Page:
Anna Kaplan (D–7) has declared victory over Republican challenger David Franklin.
In an interview with Anton Media Group, Nassau County and New York State Democratic Chairman Jay Jacobs acknowledged that GOP campaign themes painting the state senators as weak on crime due to their backing of state bail and criminal justice reforms had been effective. He also cited the $1.7 million that billionaire Ron Lauder had poured into Republican coffers to help defeat the senators.
Jacobs hopes the absentee ballots will put his senators over the edge.
“I thought it was going to be close,” he said. “I didn’t think we were going to win in a walk—there is no question about that. They are competitive districts to start with. I was disappointed that we didn’t do a bit better.”
“How did the president keep the national election so close, despite pre-election polls?” he was asked.
“I think what the president did very well was manage to cast the Democrats as against law and order, and being weak on crime and violence and rioting,” Jacobs replied. “Also, he cast us as far left radical socialists. And a lot of people believed that nonsense. And unfortunately, that cut into what otherwise would have been a Democratic vote. It goes with the standard Republican playbook. In an election, they either try to scare the voters or make them angry. And so, that’s what [kept the election close]. Often times, [the strategy] is successful.”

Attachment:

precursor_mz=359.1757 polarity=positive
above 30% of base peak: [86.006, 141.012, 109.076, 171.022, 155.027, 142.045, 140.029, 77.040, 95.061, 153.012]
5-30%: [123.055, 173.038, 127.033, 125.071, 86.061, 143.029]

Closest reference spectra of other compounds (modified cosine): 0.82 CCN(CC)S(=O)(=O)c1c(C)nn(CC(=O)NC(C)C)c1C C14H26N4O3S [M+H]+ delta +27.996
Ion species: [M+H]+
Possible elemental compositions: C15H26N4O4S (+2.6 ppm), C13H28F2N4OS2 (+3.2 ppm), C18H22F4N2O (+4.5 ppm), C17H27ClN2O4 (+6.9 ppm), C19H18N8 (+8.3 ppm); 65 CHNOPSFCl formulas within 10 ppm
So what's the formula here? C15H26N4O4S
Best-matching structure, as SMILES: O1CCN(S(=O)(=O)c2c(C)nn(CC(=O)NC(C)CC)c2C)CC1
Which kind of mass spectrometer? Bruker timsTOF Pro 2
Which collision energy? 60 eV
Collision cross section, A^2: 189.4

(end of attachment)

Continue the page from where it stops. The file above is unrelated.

He added, “Donald Trump is a unique candidate. He is as much a cultural phenomenon as he is a political one. The next Republican [presidential] candidate, I think, will not have the same strengths, and may not have the same liabilities either.”
Jacobs summed up, “It’s a tough election. They all are. And I think now is time that we have to bring the country together.”
GOP Chair Weighs In
Nassau County Republican Chair Joseph Cairo submitted the following statement to Anton Media Group:
“The Nassau County Republican Committee is encouraged and pleased with the Election Day results in the 2020 state and congressional races. While absentee ballots are still being counted, we are optimistic about the prospect of regaining Republican representatives in the 5th and 6th Senate Districts. What’s more, retaining a Republican congressperson in the 2nd Congressional District will ensure responsible representation for residents of that district. We are also competitive during the counting of absentee ballots in challenges for a couple of Assembly seats and a Congressional contest in the 3rd District.”
“I believe that neighbors have been receptive to the Republican message of fighting for safe communities and battling against runaway taxes. Extreme bail reform has turned loose thousands of dangerous inmates into our neighborhoods, and the calls of Democrats to defund the police is not something that suburban voters support. Finally, the massive deficit that New York State government has amassed under one-party Democrat rule is an assault on taxpayers and a major roadblock to economic growth in New York.”